Colony Management 101: Tootsie Roll Gardens
Feral cat caretakers wear many hats while taking care of their colonies—feeding, cleaning, problem-solving and mediating are just a few. When I teach the Neighborhood Cats Trap-Neuter-Return Certification Workshop in NYC, we start off with a section on community outreach—which often confuses folks who are just there to learn about helping cats.
I usually ask, “Who here has cats who only live in your own yard, if you have one?” (10 hands out of 30 stay up.) “And they never go into your neighbors’ yards?” (5 hands.) “And your neighbors never complain about the cats.” (1 hand up, if we’re lucky.) It’s at that point that they begin to understand why speaking to neighbors is an integral part of colony management. While NYC has a very dense population of both people and cats, I have seen the issue of free-roaming cats and property come up in many locales outside of NYC as well. And with increased chatter about urban and suburban gardening – particularly growing our own food – I’d like to focus on what we can do about free-roaming cats in gardens!
Presence of feces and toxoplasmosis are the two most common garden issues I’ve been asked to address as a feral cat caretaker. The feces complaints are a serious issue because the more the cats are annoying neighbors, the less safe they are due to diminishing public acceptance. And toxoplasmosis is a serious issue because it’s a human health hazard. I encourage everyone to brush up on their toxo facts, courtesy of the CDC. You can also download this pdf that provides a general overview of toxoplasmosis.
There are a number of deterrent methods available to keep cats out of gardens, lumped loosely into two categories: making the gardens unappealing for cats to visit and blocking access to garden areas that cats tend to use.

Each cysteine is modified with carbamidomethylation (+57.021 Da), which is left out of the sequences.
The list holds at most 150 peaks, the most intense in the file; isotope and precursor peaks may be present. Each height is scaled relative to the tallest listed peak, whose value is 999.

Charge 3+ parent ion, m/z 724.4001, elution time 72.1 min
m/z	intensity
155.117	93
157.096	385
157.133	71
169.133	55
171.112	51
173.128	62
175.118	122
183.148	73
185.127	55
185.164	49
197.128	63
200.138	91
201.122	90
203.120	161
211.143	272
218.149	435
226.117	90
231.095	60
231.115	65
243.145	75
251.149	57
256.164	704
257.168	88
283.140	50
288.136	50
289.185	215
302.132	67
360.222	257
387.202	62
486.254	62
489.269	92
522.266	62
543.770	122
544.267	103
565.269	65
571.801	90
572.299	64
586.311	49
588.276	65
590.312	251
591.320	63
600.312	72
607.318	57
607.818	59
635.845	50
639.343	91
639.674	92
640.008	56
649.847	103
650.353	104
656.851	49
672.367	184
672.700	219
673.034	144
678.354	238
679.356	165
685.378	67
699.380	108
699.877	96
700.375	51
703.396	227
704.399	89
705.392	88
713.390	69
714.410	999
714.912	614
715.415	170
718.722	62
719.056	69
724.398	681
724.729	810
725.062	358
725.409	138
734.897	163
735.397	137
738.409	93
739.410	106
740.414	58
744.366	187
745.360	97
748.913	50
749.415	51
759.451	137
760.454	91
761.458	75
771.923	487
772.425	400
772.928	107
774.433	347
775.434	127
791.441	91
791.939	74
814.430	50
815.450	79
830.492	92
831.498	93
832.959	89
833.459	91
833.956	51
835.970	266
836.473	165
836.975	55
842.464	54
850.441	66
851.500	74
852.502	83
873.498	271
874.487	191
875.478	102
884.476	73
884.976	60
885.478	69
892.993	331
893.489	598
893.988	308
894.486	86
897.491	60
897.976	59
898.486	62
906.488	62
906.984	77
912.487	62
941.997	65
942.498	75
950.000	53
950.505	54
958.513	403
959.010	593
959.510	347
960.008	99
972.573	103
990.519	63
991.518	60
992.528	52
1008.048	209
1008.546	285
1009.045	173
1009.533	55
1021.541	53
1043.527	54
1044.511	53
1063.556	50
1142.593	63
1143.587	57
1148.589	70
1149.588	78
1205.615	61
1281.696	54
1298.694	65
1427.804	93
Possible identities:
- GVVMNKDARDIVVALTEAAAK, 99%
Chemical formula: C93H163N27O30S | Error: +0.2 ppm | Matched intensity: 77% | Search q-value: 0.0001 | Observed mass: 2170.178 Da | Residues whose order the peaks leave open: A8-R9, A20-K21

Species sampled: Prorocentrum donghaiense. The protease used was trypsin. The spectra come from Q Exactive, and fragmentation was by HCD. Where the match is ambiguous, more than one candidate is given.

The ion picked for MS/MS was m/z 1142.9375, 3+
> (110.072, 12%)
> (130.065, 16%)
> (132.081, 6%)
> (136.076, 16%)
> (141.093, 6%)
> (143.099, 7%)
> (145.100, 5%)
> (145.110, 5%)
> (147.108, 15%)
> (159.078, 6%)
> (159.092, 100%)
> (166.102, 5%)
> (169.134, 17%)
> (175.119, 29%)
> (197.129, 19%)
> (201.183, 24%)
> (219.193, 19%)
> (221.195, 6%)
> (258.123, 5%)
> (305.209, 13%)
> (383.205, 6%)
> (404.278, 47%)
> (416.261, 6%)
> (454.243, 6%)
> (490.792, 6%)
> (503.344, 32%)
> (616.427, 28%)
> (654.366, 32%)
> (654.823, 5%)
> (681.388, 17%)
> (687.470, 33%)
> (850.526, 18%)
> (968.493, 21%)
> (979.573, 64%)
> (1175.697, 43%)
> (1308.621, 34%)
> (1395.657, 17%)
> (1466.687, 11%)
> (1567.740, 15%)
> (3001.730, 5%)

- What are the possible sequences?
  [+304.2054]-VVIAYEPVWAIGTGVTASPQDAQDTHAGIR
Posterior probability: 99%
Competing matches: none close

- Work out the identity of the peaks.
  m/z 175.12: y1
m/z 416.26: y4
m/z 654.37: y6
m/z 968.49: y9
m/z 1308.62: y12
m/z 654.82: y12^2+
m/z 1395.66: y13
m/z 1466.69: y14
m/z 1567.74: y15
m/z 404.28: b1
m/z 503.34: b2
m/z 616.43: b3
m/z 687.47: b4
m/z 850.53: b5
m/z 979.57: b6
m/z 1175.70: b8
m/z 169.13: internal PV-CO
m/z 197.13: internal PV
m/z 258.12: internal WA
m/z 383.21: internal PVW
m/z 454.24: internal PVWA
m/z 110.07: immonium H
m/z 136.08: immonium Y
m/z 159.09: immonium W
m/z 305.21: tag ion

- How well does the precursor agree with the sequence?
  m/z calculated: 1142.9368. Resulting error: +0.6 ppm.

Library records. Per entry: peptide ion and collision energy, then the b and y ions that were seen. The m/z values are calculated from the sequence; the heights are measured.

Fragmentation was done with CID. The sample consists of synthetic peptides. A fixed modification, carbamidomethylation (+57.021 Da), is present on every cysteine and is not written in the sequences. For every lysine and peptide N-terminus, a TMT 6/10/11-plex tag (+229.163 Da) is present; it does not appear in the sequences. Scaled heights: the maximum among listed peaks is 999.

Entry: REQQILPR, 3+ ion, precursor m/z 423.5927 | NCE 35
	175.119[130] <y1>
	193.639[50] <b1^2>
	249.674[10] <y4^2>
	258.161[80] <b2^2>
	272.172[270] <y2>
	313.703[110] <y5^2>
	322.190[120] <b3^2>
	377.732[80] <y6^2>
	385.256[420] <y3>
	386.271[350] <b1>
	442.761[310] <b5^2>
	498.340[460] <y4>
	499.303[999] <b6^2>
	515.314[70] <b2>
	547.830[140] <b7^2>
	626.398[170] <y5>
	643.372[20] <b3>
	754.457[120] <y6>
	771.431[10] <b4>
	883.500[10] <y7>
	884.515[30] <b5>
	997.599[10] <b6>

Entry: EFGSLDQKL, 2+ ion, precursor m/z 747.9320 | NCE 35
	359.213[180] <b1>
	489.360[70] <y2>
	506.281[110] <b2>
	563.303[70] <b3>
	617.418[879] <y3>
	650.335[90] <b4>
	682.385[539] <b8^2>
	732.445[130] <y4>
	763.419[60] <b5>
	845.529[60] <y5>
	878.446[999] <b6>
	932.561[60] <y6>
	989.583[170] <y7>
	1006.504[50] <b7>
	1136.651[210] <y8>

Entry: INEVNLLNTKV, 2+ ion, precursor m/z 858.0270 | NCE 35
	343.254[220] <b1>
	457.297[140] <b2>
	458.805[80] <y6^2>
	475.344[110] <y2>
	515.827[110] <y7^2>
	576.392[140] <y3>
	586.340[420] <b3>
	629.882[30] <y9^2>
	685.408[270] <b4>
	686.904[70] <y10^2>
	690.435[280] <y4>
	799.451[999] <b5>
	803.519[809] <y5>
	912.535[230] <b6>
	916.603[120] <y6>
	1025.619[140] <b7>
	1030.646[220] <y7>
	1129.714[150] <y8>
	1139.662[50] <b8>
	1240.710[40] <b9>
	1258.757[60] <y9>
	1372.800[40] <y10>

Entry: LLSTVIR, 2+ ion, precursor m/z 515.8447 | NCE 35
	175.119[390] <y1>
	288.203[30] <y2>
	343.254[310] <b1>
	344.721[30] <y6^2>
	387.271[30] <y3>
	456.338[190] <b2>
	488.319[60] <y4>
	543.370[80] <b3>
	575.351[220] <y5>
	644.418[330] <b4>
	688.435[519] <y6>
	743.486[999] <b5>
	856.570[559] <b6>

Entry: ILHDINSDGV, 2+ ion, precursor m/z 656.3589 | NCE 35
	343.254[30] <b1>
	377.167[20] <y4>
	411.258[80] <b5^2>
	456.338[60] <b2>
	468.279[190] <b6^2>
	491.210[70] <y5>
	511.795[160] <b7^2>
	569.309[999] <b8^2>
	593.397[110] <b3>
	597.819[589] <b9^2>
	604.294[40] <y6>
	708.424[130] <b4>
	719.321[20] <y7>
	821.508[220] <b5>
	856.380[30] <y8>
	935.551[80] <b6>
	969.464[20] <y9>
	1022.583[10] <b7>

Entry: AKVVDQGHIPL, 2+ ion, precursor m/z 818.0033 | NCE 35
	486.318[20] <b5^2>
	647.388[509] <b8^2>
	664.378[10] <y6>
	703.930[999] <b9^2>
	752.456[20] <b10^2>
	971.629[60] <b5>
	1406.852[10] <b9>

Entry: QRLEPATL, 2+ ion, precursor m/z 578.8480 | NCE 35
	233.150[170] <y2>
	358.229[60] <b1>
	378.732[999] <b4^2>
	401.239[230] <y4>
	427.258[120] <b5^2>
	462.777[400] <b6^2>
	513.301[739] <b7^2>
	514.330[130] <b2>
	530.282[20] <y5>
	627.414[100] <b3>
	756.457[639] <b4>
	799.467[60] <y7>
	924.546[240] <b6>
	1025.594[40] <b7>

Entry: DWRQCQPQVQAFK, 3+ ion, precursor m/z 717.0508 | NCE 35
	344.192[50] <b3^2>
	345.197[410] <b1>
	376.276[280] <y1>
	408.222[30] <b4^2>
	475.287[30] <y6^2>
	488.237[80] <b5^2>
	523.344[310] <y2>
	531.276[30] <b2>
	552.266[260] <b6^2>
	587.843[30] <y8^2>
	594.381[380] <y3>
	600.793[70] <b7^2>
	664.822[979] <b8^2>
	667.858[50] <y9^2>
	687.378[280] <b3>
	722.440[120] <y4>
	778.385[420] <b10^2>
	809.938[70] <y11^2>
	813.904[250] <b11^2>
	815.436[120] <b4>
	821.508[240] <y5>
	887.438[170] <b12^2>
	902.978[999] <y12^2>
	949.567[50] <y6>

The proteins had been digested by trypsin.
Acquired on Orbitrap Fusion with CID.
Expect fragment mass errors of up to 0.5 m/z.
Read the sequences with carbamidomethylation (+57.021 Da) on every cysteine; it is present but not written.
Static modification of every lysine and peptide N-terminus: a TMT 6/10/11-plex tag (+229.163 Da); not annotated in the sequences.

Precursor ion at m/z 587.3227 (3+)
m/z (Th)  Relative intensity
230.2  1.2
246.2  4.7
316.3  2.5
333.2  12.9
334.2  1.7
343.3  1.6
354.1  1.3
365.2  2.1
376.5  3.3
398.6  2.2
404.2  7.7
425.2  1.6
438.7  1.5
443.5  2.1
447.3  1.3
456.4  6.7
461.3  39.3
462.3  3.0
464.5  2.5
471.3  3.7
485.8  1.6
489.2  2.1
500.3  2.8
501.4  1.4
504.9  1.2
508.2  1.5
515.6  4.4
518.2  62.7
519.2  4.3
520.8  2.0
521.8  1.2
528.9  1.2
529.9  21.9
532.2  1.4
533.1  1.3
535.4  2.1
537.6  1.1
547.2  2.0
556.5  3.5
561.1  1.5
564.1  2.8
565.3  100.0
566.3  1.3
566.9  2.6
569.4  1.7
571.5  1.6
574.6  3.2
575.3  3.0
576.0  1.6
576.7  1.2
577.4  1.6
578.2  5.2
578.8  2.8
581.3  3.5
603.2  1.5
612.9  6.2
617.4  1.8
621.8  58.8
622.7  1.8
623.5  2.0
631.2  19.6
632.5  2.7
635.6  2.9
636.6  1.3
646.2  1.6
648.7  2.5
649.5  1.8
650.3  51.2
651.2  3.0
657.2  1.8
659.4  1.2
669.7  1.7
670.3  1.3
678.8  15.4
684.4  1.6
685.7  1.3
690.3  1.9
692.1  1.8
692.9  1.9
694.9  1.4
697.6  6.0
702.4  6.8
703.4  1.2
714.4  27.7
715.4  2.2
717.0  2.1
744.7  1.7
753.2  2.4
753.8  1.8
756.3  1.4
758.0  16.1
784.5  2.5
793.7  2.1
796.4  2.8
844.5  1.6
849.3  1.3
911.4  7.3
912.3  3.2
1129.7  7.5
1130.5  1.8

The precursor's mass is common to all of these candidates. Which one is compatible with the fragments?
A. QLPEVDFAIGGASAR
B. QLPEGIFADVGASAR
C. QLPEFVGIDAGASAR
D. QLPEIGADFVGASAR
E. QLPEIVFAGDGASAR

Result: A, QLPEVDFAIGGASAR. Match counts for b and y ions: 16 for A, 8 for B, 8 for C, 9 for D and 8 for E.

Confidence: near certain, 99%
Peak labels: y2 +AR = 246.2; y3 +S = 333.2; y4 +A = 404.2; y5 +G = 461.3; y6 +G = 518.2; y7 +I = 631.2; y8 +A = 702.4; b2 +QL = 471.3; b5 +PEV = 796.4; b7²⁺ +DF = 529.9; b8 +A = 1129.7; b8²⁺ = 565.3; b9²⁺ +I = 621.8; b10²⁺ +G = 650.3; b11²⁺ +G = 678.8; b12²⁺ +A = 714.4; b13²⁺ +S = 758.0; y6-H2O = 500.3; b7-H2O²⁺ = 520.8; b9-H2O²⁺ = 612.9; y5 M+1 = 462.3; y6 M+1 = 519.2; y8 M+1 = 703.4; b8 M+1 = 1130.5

One of the first solutions offered when it comes to making the garden unappealing for cats is a motion-activated sprinkler for use in the warmer months. Once it’s installed, the garden steward has little to do but watch the cats realize they get wet every time they enter the sprinkler’s range.
Other aversion deterrents are usually scent-based – some folks have had success keeping cats away from garden beds with things like citrus peels and eucalyptus, and recently I’ve seen people using mulch as a deterrent. Coffee has often been recommended, too. While we list coffee on the “ASPCA’s People Foods to Avoid Feeding Your Pet,” citing its toxicity, it’s safe to use grounds from decaffeinated coffee or caffeinated grounds that have been brewed through a filter, resulting in most of the harmful caffeine being removed. (And P.S., brewed grounds are good for the garden, too!)
Thankfully for us caretakers, the cats are usually drawn to gardens because of the soil, and typically aren’t eating very many flowers or crops. Therefore blocking cats from the soil usually solves the problem, ensuring a “tootsie roll-free” garden! If the plants have enough room between them for the soil to be visible, chicken-wire mesh or window-screening material on the ground prohibits the cats from digging in these areas, which seems to make it less likely they’ll use it as a litter box. People have also used plastic forks or bamboo skewers (pointy side down!) staked into the ground to make it more difficult for the cats to dig in the soil. Depending on what you have planted, garden rocks can also be a good solution!
As with developing any cat deterrent system, it’s always a little trial and error – but you don’t need to be MacGyver to find something that will eventually work and keep the cats’ neighbors appeased.
What have you used to keep cats from “planting” a Tootsie roll garden?
What’s the weirdest property you’ve been asked to keep feral cats off, and what did you do?
Please share your thoughts and tips in the comment box.
Jesse Oldham, Senior Administrative Director for Community Outreach at the ASPCA, founded and directed Slope Street Cats, a Brooklyn-based non-profit grassroots organization dedicated to promoting and facilitating TNR for feral . She also teaches TNR certification workshops on behalf of the Feral Cat Initiative and continues to develop and facilitate feral cat education and information resources as needed within the community with the ASPCA and Feral Cat Initiative.